Yesterday, in the midst of a seminar on the life and work of the missiologist Lesslie Newbigin, one of my students directed me to the Kuyper lecture that was recently delivered by the New York City pastor and church planter Tim Keller. Keller’s selection as this year’s Kuyper award winner had previously generated controversy among sections of Princeton’s constituency on account of his affiliation with the Presbyterian Church in America, which holds opposing views from the seminary’s denomination (PCUSA) on the question of the ordination of women and LGBT people. (If you missed the controversy when it broke, you can read a couple of takes on it here or here.)
What I didn’t know was that Keller chose to make Lesslie Newbigin’s work the focus of his Kuyper lecture. In 1984, Newbigin delivered the Warfield lectures at Princeton Theological Seminary. These lectures would form the basis of his short, but incisive work, Foolishness to the Greeks: The Gospel and Western Civilization. Particularly dedicated readers of the blog may remember I started a series of posts around this time last year on Newbigin’s “marks of the missional church,” as found within Foolishness to the Greeks. (You can find the posts in the following locations: Introduction, Part 1, Part 2, Part 3.)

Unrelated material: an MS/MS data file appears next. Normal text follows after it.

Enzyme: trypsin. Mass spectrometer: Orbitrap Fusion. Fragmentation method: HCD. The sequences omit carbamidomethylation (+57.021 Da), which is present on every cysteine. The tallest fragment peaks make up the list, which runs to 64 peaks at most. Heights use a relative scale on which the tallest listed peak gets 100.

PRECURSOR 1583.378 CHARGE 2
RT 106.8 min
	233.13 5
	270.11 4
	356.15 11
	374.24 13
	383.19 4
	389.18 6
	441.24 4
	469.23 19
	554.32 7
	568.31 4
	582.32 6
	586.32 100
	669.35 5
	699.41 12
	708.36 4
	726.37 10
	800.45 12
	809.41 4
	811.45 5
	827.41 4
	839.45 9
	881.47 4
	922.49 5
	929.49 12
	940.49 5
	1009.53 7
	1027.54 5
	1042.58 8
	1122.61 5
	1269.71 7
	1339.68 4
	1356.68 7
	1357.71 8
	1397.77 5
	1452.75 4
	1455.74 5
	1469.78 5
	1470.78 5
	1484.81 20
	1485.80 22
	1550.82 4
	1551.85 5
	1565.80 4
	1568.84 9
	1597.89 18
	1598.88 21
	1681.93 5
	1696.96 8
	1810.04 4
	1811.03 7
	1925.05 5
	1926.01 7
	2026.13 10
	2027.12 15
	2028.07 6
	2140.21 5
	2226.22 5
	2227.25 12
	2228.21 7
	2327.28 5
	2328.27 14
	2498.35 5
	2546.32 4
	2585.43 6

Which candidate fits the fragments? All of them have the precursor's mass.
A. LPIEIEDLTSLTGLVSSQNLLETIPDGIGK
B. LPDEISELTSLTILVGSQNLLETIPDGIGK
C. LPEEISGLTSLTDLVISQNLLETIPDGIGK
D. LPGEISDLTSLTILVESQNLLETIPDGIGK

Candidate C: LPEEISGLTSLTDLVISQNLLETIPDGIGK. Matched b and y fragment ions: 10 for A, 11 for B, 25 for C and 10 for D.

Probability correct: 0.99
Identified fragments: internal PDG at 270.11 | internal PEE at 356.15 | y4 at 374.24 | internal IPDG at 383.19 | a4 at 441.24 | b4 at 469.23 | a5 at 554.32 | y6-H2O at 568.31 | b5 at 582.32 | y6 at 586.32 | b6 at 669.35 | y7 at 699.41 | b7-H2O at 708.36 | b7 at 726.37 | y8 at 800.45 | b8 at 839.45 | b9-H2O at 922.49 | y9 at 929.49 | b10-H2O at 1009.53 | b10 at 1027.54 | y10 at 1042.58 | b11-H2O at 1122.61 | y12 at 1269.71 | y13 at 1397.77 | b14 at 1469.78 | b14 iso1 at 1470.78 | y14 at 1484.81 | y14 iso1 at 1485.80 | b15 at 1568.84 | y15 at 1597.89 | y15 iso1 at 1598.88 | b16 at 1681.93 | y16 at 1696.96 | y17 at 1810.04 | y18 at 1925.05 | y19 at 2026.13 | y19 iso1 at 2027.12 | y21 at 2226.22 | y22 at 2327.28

While I cannot claim to have engaged with Keller’s writing at any depth and am only peripherally aware of his dynamic ministry in New York City, the irenic and incisive character of this particular address does in many ways resonate with the spirit of Lesslie Newbigin and his work.